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Docker makes it easy to stop & restart containers. It also has the ability to pause and then unpause containers. The Docker docs state

When the container is exited, the state of the file system and its exit value is preserved. You can start, stop, and restart a container. The processes restart from scratch (their memory state is not preserved in a container), but the file system is just as it was when the container was stopped.

I tested this out by settting up a container with memcached running, wrote a value to memcache and then

  • Stopped & then restarted the container - the memcached value was gone
  • Paused & then unpaused the container - the memcached value was still intact

Somewhere in the docs - I can no longer find the precise document - I read that stopped containers do not consume CPU or memory. However:

  • I suppose the fact that the file system state is preserved means that the container still does consume some space on the host's file system?
  • Is there a performance hit (other than host disk space consumption) associated with having 10s, or even 100s, of stopped containers in the system? For instance, does it make it any harder for Docker to startup and manage new containers?
  • And finally, if Paused containers retain their memory state when Unpaused - as demonstrated by their ability to remember memcached keys - do they have a different impact on CPU and memory?

I'd be most obliged to anyone who might be able to clarify these issues.

  • Great question, I would like to know too. Docker uses cgroups freezer so the docs there should help if you are willing to put in the time to understand them. – Usman Ismail Jan 6 '15 at 15:45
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I am not an expert about docker core but I will try to answer some of these questions.

  1. I suppose the fact that the file system state is preserved means that the container still does consume some space on the host's file system?

Yes. Docker save all the container and image data in /var/lib/docker. The default way to save the container and image data is using aufs. The data of each layer is saved under /var/lib/docker/aufs/diff. When a new container is created, a new layer is also created with is folder, and there the changes from the layers of the source image are stored.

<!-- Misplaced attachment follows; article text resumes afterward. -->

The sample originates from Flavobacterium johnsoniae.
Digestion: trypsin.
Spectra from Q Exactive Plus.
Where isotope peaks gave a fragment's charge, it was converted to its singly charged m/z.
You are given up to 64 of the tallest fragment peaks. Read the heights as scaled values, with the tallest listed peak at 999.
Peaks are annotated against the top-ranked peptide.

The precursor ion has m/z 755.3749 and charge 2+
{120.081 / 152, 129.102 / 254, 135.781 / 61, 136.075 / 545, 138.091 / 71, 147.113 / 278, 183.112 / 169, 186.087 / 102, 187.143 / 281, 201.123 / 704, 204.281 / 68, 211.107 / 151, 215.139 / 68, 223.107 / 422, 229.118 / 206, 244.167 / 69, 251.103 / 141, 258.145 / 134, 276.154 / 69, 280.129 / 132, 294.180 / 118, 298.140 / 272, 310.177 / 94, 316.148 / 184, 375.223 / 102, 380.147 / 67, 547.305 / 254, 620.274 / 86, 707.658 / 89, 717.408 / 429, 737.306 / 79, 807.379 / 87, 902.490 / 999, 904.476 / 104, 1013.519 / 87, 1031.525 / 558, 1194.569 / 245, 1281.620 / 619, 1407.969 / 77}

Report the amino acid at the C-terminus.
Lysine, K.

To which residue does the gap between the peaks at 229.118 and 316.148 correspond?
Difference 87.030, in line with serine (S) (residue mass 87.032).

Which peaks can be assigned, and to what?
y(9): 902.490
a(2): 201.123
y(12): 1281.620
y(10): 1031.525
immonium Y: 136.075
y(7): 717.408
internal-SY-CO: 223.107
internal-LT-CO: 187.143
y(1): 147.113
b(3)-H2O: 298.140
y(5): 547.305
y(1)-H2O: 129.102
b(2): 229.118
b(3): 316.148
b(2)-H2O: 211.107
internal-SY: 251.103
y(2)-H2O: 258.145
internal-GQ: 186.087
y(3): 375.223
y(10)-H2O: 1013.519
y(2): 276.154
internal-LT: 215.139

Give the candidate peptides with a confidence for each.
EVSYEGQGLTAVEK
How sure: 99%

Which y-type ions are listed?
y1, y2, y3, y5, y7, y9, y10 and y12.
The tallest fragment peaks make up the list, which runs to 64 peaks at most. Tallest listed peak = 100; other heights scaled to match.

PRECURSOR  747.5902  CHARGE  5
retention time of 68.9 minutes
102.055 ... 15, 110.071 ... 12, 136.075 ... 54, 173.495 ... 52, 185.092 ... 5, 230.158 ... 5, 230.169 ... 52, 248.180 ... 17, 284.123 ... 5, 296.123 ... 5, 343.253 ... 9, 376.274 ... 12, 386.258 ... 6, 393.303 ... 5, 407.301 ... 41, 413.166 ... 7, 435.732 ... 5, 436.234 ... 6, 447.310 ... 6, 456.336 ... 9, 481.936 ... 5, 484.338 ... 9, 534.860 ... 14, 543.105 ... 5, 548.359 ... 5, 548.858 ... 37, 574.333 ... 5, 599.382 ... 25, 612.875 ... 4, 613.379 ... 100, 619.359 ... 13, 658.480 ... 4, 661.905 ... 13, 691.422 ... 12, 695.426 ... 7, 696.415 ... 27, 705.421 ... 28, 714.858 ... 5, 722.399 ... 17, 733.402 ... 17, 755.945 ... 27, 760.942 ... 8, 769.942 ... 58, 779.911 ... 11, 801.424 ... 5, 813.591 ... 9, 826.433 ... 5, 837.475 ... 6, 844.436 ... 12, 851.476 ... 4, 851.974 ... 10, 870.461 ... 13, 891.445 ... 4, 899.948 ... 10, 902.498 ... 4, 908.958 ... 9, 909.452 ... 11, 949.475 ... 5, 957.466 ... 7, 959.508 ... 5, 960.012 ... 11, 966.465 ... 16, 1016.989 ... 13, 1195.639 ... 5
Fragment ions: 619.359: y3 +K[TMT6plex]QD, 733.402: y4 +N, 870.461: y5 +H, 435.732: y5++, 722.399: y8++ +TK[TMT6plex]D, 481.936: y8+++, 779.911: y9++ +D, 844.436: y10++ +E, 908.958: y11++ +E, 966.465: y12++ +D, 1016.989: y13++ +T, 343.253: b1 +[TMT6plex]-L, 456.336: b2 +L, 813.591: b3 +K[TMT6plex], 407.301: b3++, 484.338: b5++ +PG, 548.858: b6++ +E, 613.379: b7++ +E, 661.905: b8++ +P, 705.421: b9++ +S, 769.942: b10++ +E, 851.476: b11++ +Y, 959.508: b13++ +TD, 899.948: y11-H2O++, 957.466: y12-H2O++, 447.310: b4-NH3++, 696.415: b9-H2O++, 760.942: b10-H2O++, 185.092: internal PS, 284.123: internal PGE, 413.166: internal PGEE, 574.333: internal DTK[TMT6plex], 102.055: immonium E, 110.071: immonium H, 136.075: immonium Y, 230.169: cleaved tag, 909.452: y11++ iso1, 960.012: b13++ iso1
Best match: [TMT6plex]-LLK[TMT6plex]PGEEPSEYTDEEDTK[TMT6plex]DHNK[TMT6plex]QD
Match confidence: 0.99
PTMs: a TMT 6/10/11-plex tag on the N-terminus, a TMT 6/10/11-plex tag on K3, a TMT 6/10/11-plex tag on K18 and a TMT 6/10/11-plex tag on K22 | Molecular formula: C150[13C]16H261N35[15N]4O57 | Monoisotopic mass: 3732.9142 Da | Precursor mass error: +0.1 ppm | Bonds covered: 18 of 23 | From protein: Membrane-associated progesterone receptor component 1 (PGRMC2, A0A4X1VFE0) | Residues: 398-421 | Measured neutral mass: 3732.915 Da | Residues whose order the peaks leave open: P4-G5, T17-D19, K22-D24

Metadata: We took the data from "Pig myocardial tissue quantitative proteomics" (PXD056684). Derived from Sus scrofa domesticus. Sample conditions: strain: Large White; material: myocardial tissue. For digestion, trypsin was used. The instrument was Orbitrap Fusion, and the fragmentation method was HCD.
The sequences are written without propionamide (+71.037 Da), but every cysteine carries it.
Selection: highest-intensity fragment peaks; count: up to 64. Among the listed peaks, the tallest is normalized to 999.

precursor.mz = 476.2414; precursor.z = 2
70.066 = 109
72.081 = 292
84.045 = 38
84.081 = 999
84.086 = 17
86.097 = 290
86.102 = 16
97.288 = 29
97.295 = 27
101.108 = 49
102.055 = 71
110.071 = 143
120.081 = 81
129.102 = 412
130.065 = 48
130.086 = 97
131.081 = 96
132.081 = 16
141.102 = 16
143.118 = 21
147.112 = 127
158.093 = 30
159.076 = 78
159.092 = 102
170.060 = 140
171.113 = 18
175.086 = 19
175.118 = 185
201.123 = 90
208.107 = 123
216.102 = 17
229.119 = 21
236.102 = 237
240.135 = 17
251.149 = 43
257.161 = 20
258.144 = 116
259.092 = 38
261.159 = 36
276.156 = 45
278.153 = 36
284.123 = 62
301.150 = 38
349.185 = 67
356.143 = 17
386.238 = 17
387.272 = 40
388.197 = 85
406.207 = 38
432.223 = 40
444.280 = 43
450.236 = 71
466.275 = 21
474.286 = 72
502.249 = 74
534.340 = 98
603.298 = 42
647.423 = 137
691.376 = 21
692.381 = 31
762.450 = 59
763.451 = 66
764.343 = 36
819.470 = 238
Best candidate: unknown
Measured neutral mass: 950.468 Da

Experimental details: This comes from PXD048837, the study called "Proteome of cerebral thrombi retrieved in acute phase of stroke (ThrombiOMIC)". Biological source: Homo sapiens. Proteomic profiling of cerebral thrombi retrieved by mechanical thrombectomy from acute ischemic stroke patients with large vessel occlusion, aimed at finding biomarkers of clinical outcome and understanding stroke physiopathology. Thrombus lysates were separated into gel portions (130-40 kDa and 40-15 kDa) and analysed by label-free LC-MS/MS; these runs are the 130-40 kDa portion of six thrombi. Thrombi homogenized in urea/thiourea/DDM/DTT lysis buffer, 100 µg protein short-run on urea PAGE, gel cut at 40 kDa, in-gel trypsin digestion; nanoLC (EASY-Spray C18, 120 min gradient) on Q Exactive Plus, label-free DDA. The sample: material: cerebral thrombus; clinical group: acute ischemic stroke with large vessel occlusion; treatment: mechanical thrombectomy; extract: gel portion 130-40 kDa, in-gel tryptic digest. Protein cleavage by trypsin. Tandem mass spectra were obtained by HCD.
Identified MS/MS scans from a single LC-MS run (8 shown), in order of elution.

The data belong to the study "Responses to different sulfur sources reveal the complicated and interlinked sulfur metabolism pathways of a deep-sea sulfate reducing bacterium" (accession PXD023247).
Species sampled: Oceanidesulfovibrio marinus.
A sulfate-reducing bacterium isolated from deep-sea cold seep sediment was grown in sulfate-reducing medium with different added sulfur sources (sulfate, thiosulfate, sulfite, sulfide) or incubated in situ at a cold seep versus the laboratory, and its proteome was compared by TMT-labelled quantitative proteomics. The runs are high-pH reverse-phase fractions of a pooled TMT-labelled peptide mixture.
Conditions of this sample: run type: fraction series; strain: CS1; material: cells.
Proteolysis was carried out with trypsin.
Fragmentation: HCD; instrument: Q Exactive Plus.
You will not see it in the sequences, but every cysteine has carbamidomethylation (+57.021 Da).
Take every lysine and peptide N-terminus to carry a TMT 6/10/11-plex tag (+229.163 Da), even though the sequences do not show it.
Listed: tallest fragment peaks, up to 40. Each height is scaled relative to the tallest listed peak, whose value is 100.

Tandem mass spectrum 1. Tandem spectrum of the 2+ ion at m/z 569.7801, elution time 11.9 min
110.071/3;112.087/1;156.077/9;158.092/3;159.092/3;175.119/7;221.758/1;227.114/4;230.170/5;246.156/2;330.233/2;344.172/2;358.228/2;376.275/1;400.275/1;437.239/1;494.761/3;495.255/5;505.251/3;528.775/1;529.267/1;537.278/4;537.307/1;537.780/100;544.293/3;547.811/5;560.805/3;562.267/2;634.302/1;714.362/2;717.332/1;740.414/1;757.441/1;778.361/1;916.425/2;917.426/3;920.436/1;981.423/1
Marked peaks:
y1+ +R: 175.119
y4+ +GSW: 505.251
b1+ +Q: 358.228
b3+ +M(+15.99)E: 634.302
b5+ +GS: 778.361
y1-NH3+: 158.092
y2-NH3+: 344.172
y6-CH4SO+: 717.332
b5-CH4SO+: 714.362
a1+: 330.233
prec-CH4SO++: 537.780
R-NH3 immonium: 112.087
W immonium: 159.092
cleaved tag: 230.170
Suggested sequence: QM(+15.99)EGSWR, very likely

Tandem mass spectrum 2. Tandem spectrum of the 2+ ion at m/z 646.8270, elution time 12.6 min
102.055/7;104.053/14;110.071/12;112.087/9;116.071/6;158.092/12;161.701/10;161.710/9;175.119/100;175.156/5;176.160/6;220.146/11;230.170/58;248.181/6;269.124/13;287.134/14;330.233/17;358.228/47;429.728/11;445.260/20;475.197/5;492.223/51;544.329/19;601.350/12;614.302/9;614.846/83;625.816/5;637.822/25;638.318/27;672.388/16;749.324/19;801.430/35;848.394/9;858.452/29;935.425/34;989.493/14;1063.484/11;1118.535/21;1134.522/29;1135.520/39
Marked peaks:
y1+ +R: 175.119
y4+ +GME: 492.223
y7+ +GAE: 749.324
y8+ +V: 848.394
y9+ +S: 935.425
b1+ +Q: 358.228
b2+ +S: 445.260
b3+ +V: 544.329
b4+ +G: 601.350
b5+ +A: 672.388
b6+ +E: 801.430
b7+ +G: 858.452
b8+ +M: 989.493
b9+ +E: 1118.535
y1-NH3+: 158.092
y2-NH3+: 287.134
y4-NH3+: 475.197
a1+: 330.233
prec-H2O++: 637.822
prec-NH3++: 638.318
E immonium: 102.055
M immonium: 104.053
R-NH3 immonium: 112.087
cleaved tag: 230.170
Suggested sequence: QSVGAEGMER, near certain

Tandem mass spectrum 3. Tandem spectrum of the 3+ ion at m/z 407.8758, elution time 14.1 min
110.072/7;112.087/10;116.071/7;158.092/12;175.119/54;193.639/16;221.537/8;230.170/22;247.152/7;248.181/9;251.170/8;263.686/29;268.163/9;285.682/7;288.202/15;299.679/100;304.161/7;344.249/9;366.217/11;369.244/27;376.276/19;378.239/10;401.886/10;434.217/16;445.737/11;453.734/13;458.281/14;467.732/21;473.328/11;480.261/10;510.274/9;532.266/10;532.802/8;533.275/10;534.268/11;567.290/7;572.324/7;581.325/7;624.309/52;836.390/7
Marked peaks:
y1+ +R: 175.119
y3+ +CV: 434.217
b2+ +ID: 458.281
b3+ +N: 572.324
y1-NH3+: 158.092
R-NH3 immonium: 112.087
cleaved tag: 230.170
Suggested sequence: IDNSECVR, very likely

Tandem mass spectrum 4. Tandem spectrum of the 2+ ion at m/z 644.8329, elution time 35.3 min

1. Is there a performance hit (other than host disk space consumption) associated with having 10s, or even 100s, of stopped containers in the system? For instance, does it make it any harder for Docker to startup and manage new containers?

As far as I know, it should not be any performace hit. When you stop a container, docker daemon sends SIGTERM and SIGKILL to all the process of that container, as described in docker CLI documentation:

Usage: docker stop [OPTIONS] CONTAINER [CONTAINER...]

Stop a running container by sending SIGTERM and then SIGKILL after a grace period

-t, --time=10 Number of seconds to wait for the container to stop before killing it. Default is 10 seconds.


3.And finally, if Paused containers retain their memory state when Unpaused - as demonstrated by their ability to remember memcached keys - do they have a different impact on CPU and memory?

As @Usman said, docker implements pause/unpause using the cgroup freezer. If I'm not wrong, when you put a process in the freezer (or its cgroup), you block the execution of new task of that process from the kernel task scheduler (i.e.: it stops the process), but you don't kill them and they keep consuming the memory they are using (although the Kernel may move that memory to swap or to solid disk). And the CPU resources used by a paused container I would consider insignificant. For more information about this I would check the pull request of this feature, Docker issue #5948

  • thank you for a very convincing and comprehensive answer. I'll leave this thread open for a day or two more and accept your answer. – DroidOS Jan 6 '15 at 20:57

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